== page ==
At its core, the LEGO MINDSTORMS(TM) NXT product provides a programmable microprocessor. Students use the NXT processor to simulate an experiment involving thousands of uniformly random points placed within a unit square. Using the underlying geometry of the experimental model, as well as the geometric definition of the constant π (pi), students form an empirical ratio of areas to estimate a numerical value of π. Although typically used for numerical integration of irregular shapes, in this activity, students use a Monte Carlo simulation to estimate a common but rather complex analytical form the numerical value of the most famous irrational number, π.
The famous story of Archimedes running through the streets of Syracuse (in Sicily during the third century bc) shouting ''Eureka!!!'' (I have found it) reportedly occurred after he solved this problem. The problem combines the ideas of ratio and proportion within the context of density of matter.
This task uses geometry to find the perimeter of the track. Students may be surprised when their calculation does not give 400 meters but rather a smaller number.
The purpose of this task is to engage students in geometric modeling, and in particular to deduce algebraic relationships between variables stemming from geometric constraints. The modelling process is a challenging one, and will likely elicit a variety of attempts from the students.
This is a mathematical modeling task aimed at making a reasonable estimate for something which is too large to count accurately, the number of leaves on a tree.
This is a task from the Illustrative Mathematics website that is one part of a complete illustration of the standard to which it is aligned. Each task has at least one solution and some commentary that addresses important asects of the task and its potential use. Here are the first few lines of the commentary for this task: Eric and Julianne are shoveling snow. After an hour of hard work, Eric remarks ''I bet we have shoveled more than a ton of snow.'' Explain what measure...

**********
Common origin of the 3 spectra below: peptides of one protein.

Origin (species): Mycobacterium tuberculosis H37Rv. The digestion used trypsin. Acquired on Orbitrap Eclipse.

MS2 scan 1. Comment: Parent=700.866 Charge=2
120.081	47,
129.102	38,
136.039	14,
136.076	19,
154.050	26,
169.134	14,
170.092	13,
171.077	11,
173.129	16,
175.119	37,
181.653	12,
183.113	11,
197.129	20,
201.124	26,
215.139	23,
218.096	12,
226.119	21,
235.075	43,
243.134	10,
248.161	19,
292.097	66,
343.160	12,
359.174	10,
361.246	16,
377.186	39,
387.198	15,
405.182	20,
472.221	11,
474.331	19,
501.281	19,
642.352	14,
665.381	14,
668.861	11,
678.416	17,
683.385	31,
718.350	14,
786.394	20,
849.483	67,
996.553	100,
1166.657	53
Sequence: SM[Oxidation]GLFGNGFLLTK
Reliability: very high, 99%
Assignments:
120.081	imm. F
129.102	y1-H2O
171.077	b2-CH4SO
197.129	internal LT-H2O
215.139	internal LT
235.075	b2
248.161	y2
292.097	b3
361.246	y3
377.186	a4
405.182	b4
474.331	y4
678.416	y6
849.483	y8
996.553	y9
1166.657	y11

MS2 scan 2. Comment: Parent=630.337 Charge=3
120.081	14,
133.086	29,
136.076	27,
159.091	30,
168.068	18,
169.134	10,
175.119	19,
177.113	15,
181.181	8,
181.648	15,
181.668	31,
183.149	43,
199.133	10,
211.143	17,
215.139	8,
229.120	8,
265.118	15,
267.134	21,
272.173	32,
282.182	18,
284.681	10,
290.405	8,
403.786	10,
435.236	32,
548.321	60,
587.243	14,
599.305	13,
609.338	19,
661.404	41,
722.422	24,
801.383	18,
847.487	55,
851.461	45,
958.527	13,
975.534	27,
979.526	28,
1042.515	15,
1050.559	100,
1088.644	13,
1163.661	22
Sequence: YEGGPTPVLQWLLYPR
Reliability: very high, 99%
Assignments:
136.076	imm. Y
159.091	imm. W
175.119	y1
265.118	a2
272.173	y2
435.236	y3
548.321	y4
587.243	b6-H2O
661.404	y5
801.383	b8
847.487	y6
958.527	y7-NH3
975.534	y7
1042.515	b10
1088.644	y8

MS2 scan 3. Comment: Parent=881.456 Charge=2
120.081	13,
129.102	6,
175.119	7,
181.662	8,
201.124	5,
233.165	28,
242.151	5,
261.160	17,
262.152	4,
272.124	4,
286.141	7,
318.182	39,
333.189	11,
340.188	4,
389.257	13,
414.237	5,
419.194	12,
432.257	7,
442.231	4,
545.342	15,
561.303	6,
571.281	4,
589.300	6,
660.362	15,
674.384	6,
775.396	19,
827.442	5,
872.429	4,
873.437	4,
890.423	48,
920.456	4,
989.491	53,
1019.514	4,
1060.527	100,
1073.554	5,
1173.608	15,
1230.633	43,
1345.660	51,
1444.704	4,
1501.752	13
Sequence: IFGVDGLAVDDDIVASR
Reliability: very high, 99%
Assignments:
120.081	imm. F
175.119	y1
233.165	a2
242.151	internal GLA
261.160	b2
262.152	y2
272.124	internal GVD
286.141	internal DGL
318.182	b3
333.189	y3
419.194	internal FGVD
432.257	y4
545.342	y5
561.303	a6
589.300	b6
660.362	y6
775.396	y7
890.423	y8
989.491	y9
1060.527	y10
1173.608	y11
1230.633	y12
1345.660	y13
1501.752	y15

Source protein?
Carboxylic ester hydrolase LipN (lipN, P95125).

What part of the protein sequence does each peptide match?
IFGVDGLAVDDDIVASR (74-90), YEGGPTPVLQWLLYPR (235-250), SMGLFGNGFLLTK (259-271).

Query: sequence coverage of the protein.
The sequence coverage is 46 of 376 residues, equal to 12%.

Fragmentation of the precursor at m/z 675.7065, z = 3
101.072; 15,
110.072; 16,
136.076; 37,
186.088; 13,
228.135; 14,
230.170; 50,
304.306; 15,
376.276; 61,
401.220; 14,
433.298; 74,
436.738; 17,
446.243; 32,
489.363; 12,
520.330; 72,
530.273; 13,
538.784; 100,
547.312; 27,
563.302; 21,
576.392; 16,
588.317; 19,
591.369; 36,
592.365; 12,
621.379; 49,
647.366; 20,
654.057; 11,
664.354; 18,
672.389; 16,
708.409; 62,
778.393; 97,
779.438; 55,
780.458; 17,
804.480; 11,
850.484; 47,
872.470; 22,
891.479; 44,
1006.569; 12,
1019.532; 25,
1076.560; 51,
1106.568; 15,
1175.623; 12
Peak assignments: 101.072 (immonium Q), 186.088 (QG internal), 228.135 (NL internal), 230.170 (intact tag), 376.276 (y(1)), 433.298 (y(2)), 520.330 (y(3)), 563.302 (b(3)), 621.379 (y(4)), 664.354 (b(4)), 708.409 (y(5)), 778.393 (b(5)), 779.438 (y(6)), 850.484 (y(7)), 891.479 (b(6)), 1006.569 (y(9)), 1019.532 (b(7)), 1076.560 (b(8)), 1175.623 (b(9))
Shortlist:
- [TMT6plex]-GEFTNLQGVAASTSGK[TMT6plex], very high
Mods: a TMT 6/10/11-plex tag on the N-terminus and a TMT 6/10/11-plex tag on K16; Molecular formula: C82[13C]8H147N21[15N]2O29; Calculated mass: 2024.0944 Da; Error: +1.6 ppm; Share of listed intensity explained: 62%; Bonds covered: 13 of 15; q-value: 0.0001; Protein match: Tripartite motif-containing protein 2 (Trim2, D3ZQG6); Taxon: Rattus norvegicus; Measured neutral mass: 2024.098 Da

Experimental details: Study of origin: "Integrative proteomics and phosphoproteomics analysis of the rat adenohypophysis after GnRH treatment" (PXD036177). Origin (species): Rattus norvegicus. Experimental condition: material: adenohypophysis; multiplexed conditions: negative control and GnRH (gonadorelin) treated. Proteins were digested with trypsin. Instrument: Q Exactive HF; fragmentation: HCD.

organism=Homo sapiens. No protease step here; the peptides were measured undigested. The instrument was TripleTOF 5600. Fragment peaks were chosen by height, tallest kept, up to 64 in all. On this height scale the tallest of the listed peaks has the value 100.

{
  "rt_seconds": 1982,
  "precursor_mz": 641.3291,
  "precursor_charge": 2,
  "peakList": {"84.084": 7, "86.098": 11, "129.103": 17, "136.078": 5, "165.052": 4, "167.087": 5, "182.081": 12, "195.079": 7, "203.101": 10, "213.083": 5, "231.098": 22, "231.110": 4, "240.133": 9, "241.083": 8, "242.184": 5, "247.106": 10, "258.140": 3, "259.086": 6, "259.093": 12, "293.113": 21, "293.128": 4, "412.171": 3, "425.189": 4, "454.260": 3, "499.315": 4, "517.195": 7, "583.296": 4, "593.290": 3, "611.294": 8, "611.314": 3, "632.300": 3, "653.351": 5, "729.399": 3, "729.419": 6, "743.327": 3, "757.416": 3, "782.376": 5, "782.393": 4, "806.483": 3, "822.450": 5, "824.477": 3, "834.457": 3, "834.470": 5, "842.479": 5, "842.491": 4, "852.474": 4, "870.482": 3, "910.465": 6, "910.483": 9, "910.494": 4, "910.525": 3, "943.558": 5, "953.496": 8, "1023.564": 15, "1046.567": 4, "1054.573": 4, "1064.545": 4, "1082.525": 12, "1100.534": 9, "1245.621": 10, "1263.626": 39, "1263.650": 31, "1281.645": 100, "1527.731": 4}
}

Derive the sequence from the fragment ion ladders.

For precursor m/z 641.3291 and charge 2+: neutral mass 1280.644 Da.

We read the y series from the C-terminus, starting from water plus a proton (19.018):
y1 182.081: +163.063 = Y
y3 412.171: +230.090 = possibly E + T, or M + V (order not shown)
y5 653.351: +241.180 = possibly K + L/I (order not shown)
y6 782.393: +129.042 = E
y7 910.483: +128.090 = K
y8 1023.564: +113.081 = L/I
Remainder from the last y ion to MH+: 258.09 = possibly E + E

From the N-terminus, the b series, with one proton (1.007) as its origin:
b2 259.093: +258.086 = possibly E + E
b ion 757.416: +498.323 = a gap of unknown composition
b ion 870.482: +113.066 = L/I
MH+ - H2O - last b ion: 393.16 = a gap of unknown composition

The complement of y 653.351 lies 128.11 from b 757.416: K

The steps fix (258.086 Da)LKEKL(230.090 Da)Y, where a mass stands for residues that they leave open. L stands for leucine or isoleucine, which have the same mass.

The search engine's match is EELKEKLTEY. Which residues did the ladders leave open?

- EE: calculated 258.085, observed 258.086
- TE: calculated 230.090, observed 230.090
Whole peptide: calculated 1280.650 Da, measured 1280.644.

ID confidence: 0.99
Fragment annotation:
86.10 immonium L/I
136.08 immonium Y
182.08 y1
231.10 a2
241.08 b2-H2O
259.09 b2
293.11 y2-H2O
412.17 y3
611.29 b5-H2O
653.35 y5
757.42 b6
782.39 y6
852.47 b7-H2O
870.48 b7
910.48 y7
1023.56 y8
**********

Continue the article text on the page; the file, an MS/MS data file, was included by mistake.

This lesson unit is intended to help teachers assess how well students are able to solve quadratics in one variable. In particular, the lesson will help teachers identify and help students who have the following difficulties: making sense of a real life situation and deciding on the math to apply to the problem; solving quadratic equations by taking square roots, completing the square, using the quadratic formula, and factoring; and interpreting results in the context of a real life situation.
Students will be reviewing and learning surface area, volume, and density over three days. The remaining two days will be used for the students to explore the topics with hands-on material using everyday shapes.*This work was made possible by the generous support of the National Science Foundation, grant #1755631, and the University of St. Francis Noyce STEM Educators Program
Module 3, Extending to Three Dimensions, builds on students understanding of congruence in Module 1 and similarity in Module 2 to prove volume formulas for solids. The student materials consist of the student pages for each lesson in Module 3. The copy ready materials are a collection of the module assessments, lesson exit tickets and fluency exercises from the teacher materials.